There’s something about a hot cocktail that feels so decadent and cozy. My mind immediately conjures up visions of ski chalets, glowing fireplaces, the first snow, down blankets, and intimate moments with close friends. Hot cocktails are (or should be) a necessity of the hygge lifestyle! You don’t have to be in Denmark or Norway to appreciate the snuggly warmth of a good hot cocktail!
What’s your favorite hot cocktail? Share in the comments… and find a few of mine in and at the end of this post!
choose your poison
Hot cocktails differ in how they are heated. Technique affects flavor. Technique also impacts safety. Choose one that best pairs with your alcohol choice.
Low alcohol drinks based on wine, cider, or ale can be safely warmed directly over an open heat source with little risk of flame (but still some risk, so be warned).
Higher alcohol spirit-based concoctions are safer heated by adding hot water (or other hot liquid).
turn up the heat
The most common methods of heating hot cocktails are in a pot on the stove (or in a slow cooker), and by combining a spirit with boiling water or another hot beverage.
When heating in a pot, the flavors will concentrate over time and the alcohol will slowly diminish (but not go away). Like an old country-style stockpot, you can continuously add more along the way. The flavor may be inconsistent, but the mixture can be re-seasoned and be kept plentiful.
With straight spirits, it’s much safer to keep them away from direct heat unless your intention is to flambé the drink – and even then, do so with extreme caution. It’s safer to bring the heat to spirit by adding hot water, tea, coffee, hot cocoa, or whatever your favorite happens to be.
Serve these drinks in heat-proof cups – teacups are ideal because they have wider rims. Taller or narrower mugs concentrate the alcohol vapors – not a pleasant feeling on the nose!
If you visit a more adventurous cocktail bar, there’s another method you may come by – the hot poker technique.
In Colonial times open hearths were common and provided easy access to intense heat. Iron pokers were heated in the embers then plunged into ale, cider, or wine-based concoctions. The added benefit with this style of heating a drink is the unique flavor of caramelization that can’t be achieved in the other methods. Hot pokers fell out of favor with the evolution from hearth cooking.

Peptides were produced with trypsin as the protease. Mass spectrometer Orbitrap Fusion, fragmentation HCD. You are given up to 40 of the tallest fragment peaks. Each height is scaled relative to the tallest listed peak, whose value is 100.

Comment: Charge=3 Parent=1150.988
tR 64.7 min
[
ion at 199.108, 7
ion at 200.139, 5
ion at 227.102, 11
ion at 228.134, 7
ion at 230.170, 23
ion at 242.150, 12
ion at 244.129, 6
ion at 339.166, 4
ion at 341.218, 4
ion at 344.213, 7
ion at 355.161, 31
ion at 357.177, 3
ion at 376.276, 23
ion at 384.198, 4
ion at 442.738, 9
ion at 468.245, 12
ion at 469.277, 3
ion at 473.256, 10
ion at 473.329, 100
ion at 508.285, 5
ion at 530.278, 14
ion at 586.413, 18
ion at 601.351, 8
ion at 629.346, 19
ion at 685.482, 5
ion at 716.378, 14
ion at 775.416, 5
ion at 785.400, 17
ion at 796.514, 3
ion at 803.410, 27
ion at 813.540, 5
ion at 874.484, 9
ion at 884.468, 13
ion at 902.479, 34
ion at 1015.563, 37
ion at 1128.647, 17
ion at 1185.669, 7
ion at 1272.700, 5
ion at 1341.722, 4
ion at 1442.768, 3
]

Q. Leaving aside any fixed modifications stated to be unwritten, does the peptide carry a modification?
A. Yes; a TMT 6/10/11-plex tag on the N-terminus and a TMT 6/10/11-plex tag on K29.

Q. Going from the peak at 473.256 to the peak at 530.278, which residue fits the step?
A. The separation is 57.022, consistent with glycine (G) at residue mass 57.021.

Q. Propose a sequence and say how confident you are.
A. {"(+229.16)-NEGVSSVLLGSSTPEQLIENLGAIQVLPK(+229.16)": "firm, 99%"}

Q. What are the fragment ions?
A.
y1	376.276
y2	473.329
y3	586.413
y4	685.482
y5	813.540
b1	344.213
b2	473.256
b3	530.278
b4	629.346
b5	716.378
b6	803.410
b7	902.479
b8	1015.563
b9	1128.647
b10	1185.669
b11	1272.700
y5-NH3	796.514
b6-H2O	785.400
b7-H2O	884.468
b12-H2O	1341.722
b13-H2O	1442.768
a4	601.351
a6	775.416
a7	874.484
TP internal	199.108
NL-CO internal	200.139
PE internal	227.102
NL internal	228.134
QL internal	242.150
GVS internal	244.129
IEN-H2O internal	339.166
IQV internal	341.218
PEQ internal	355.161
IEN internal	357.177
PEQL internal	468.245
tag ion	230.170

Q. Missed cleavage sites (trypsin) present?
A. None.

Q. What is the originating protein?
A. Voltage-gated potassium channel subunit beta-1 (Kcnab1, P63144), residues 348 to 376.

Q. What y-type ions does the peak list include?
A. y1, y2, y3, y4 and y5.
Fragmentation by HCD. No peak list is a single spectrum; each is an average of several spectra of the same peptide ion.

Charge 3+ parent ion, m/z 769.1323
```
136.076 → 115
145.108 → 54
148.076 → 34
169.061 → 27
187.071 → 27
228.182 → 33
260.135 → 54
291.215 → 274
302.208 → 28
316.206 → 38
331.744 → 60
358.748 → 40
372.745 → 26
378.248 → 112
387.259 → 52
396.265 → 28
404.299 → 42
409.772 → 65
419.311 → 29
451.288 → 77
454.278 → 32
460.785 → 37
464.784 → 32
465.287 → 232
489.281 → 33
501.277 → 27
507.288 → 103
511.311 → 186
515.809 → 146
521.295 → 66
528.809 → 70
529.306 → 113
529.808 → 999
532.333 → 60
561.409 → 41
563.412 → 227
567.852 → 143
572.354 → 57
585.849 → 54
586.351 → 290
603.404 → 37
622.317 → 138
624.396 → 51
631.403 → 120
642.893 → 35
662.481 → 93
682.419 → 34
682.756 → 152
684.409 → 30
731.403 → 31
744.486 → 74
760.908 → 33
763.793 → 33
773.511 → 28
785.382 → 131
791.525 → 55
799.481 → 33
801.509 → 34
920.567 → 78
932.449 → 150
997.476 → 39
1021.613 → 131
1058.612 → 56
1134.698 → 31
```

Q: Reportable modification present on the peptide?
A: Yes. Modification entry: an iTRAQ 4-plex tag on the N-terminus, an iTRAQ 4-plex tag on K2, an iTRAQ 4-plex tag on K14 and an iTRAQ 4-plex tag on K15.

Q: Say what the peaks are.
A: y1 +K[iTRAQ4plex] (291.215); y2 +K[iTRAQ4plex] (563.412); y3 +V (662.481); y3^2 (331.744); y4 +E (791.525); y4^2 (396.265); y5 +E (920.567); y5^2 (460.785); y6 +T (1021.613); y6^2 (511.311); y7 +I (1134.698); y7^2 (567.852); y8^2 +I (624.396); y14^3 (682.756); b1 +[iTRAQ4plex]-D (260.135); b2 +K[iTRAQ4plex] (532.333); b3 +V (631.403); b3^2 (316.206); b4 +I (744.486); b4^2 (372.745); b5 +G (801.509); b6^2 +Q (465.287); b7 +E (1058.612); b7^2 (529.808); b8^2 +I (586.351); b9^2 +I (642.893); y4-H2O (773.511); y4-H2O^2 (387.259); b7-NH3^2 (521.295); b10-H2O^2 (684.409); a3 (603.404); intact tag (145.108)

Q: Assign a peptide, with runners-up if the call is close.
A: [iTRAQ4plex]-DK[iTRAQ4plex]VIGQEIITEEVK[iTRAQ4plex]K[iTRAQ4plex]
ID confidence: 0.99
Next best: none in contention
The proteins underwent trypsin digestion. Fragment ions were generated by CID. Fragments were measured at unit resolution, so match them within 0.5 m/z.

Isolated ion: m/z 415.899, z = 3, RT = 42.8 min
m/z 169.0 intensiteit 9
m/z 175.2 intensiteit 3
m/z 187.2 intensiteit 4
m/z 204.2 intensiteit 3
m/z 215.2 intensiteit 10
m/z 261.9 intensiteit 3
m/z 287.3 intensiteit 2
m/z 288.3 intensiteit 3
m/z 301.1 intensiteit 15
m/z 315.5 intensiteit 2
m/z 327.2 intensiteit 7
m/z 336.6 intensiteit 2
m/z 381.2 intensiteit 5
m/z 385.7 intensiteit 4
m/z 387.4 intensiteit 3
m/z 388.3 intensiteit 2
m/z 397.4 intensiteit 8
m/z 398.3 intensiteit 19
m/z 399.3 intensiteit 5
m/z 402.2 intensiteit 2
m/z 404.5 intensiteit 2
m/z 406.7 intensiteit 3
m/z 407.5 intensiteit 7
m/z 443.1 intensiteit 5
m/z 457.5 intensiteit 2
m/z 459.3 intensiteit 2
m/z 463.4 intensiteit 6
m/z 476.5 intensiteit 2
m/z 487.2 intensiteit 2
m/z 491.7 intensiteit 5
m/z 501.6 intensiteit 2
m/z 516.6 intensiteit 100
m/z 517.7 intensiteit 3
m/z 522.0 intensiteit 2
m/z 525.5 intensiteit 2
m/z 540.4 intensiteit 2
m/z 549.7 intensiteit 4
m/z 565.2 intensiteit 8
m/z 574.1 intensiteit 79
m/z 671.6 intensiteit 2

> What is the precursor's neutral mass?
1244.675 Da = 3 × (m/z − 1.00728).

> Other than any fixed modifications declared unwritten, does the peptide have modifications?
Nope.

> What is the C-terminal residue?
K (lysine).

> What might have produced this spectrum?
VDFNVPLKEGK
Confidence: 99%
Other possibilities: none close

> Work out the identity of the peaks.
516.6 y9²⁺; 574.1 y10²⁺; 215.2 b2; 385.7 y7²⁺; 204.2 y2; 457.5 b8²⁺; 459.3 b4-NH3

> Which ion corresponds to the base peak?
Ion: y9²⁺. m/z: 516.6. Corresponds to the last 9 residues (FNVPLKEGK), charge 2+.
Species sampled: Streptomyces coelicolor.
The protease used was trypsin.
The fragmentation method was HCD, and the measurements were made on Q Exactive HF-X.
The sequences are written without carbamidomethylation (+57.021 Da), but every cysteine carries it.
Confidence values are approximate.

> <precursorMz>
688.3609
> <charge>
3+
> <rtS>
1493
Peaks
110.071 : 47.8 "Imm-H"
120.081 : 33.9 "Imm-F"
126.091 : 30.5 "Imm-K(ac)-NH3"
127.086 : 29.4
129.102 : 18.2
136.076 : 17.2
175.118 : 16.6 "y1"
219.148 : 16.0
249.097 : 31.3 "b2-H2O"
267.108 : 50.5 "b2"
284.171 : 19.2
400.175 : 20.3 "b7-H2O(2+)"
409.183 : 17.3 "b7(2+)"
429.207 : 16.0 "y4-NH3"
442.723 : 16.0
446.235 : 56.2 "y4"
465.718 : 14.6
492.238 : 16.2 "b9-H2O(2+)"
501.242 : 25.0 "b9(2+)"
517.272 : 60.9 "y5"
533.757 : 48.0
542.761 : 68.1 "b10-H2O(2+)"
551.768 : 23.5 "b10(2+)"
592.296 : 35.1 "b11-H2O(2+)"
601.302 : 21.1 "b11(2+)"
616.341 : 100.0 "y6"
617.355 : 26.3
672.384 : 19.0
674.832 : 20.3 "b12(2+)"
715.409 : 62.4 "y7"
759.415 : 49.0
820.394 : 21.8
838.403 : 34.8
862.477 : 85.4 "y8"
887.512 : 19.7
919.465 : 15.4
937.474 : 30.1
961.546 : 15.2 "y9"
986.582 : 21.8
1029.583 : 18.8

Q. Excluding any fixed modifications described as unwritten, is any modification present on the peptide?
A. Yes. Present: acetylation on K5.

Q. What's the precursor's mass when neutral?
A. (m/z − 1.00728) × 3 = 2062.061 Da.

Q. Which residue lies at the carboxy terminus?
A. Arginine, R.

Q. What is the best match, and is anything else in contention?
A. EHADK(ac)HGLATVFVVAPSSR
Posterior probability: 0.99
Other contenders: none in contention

Then came Dave Arnold. Food science writer, educator, innovator, and good friend. Dave made it his mission to revive these long-forgotten drinks. And I was lucky enough to work with him during the years of this experiment.
In his award-winning book Liquid Intelligence, Arnold tells the history of hot drinks and of how he developed his Red-Hot Poker – the invention of which revived this style of Colonial-era hot cocktails in 21st century New York City and beyond. He even offers a homestyle method for achieving similar flavors – no red-hot pokers required.
The most common hot drinks are mulled beverages like Swedish Glögg and wassail. They’re usually wine- or cider-based, loaded with aromatic citrus and spices, and slowly simmered for long periods of time. They’re perfect for large gatherings and long, cozy fire-lit evenings with friends and family. And for making your home smell delicious!
Swedish glögg is a type of mulled wine that will warm you through and make your home smell delicious! My recipe comes from a good friend, Chef Nils Noren.
spirited hot drinks